Language Issue

Read in this Issue

Leadership in Moroccan Oral Poetry: The Example of Abdiyah Ayta
In the Asifi region, ‘Abdiyah Ayta’ is an important element of folk culture in the Kingd...

Marriage Customs and Traditions of the Past in the UAE
Folk customs and traditions give a more holistic view of a community’s life by adding elegance...

Visual Culture and Its Influence on Elements of Folk Culture
Visual culture plays an important role in enriching culture. By decoding images, their meanings and ...
43
Issue 43
You can download the issue (PDF) from this link
Zar in Sudan: Folk Psychotherapy
Issue 43

By Umamah Mohammed Al Khair Ukasha

 

This study describes the role of practitioners of traditional medicine in Sudan, including herbalists, people who treat fractures (Al Basir), cupping specialists, and faith healers.

 

In mosques where Sufi sheikhs teach the Quran, there are clinics for the treatment of social problems and mental illnesses. The sheikhs of the Zar also play a significant role in the treatment of mental illnesses. This study will focus on Zar, which is used as a treatment for mental illnesses.

 

Illness is as old as human existence. Before modern medicine, traditional medicine was used to treat illnesses. Traditional medicine involves observing symptoms and administering the treatment in several stages. Written material about traditional medicine reflects values and concepts derived from a belief in spiritual and mental treatments, herbal medicine, and the natural elements. The treatment’s success is based on the patient’s faith in the medicine and their response to the healer.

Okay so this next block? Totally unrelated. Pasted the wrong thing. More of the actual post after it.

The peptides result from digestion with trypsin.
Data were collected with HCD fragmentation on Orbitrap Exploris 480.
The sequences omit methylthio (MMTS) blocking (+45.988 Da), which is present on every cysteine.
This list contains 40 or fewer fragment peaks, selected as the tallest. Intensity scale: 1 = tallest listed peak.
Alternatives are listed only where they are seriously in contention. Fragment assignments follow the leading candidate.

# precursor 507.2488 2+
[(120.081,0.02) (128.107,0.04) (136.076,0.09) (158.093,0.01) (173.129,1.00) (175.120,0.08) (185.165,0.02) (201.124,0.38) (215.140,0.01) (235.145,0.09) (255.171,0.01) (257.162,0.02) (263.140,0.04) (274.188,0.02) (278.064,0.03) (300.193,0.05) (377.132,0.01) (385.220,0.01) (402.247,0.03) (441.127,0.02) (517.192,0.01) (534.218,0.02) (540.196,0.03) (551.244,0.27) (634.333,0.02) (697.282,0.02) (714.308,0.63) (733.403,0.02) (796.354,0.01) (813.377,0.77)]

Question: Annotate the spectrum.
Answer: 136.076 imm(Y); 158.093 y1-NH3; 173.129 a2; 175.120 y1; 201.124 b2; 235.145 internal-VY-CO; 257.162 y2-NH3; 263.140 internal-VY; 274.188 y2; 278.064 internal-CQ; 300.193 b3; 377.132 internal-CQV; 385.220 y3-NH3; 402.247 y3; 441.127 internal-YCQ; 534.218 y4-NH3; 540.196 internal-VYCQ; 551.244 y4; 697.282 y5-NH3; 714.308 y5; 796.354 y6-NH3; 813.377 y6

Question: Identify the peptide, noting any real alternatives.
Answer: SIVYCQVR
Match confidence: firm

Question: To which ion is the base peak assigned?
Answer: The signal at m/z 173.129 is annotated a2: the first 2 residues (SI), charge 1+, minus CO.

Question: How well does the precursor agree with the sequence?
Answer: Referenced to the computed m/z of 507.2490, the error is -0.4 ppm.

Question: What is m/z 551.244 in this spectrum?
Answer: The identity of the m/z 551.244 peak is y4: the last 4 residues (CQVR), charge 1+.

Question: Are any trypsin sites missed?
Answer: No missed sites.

Primitive man attributed illnesses to supernatural powers and mysterious forces to which only a limited number of people had access. Illnesses were treated by priests, elders, and men of religion whose families had passed down the secrets of healing; they kept this knowledge secret in order to protect their privileged roles in the community. Treatments include faith healing, amulets, talismans, songs, and music.

 

In Sudan, traditional medicine is one of the most widely used types of medicine in the world. It is a deep-rooted part of Sudanese culture, which dates back to civilisations – such as the Kushite, Kerma, Meroe, Maqarra, and Alwa ­– which flourished on the banks of the Nile centuries before the birth of Christ. In Sudan, as in other African countries, modern medicine arrived with colonisation between 1898 and 1956.

 

According to a map of health services, millions of people with physical and mental illnesses resort to traditional medicine. This is due to their strong belief in traditional healers who are religious, and their lack of access to modern medical services.

 

Sudan’s Zar is a therapeutic ritual based on spiritual beliefs that are centuries old. Throughout history, there has been a cultural overlap in this region, with interactions among Arab, African and European neighbours. We found that Zar, a type of psychodrama, is very helpful in the treatment of mental illnesses.